3.2 – Carry out a summative evaluation at the end of the initial 6 Forest School sessions and explain how this will inform future sessions

Despite being the middle of October it wasn’t too cold. It did rain, lightly but constantly, every day though. Purchasing a couple of quality tarpaulins proved to be a worthy investment as these provided a space to store equipment and bags and a dry area sheltered from the wind for lunch breaks.

The poor weather highlighted the general importance of quality kit. For both children and staff a pair of good quality boots and decent waterproofs makes a huge difference to your comfort level when you are spending significant amounts of time outside.

The wet weather meant the impact on the more well trodden areas of the woodland was noticeable at the end of the sessions and highlighted the importance of rotating between sites to limit long term damage.

We weren’t allowed to light open fires in the woodland so used a small butane camping stove to boil a kettle. Whilst a fire would have been welcomed the hot drinks still lifted spirits and made the poor weather far more tolerable.

I have worked in the past with a number of children in local authority care (LAC). Initially I was planning on delivering my portfolio sessions to LAC children and the sessions were planned with a focus on developing self confidence and emotional intelligence. Time-scales prevented me working with this client group on this occasion so my portfolio sessions were delivered to a group of electively home educated (EHE) children.

Elective home education can and does look different in every case. A number of educational philosophies are followed and the experience can range from school at home, complete with uniform and timetable, at one end of the spectrum to radical unschooling, where children are the key decision makers in every aspect of their life, at the other.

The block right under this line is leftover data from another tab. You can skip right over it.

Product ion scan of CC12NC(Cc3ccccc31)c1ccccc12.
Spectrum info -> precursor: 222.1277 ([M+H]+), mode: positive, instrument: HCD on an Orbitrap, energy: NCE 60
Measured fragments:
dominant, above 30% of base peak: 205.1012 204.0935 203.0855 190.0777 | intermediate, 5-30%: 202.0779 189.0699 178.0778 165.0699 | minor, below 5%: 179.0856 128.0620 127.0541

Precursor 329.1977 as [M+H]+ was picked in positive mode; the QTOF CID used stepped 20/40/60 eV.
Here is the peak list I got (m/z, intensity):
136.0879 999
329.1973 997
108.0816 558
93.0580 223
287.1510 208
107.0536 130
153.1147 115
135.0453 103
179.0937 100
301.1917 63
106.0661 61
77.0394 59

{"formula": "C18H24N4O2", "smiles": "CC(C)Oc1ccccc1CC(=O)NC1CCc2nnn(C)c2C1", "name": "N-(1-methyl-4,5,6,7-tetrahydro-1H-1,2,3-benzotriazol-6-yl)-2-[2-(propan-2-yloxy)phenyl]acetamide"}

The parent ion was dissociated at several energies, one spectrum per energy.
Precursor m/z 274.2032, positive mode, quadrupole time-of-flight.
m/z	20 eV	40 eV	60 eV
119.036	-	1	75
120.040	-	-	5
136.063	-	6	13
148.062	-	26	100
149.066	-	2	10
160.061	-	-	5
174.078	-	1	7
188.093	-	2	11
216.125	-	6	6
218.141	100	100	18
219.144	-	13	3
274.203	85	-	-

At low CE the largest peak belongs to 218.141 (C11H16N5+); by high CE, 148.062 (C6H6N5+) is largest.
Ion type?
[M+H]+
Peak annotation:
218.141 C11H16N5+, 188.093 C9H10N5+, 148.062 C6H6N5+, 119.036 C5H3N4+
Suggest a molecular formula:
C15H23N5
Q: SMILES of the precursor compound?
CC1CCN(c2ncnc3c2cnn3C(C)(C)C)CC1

The group was made up exclusively of children far closer to the unschooling end of the spectrum. They were equally as interesting a client group but with a vastly different set of needs to those I was initially planning to work with. These children already had self confidence in abundance and all were comfortable and keen to challenge themselves so sessions had to be adapted to suit, generally on the fly as each session unfolded. The activities in the sessions generally stayed the same but the children were keen not only to take part but also lead and direct them often in a different direction, figuratively and literally, than I had expected them to go.

I’ve always found I learn at least as much from children I work with than I manage to impart. One example, that I will be shamelessly stealing from them, was their adaptation of the classic ‘1,2,3 Where are you?’ to use animal noises instead of calling out. They spent the best part of an hour playing this game using different animal noises for each round and discuss the merits of each noise at the end of each game.

My background is secondary school teaching. Generally, in both classroom teaching and more informal educational projects, I try to plan as loosely as possible and have more activities planned than will be needed so I can mix and match those that best suit on the day. I was still caught out though by how much off track some of the sessions went. It really reinforced the importance of building flexibility into your planning and being able to adapt what your are doing to your client group. Often you don’t know the children you are going to work with them beforehand so it can be difficult to guess what needs there might be in the group. With this group of children activities were changed to focus on leadership skills and practical skills development and to involve children in the planning and delivery of the sessions. Who know what will be next.

 

 

 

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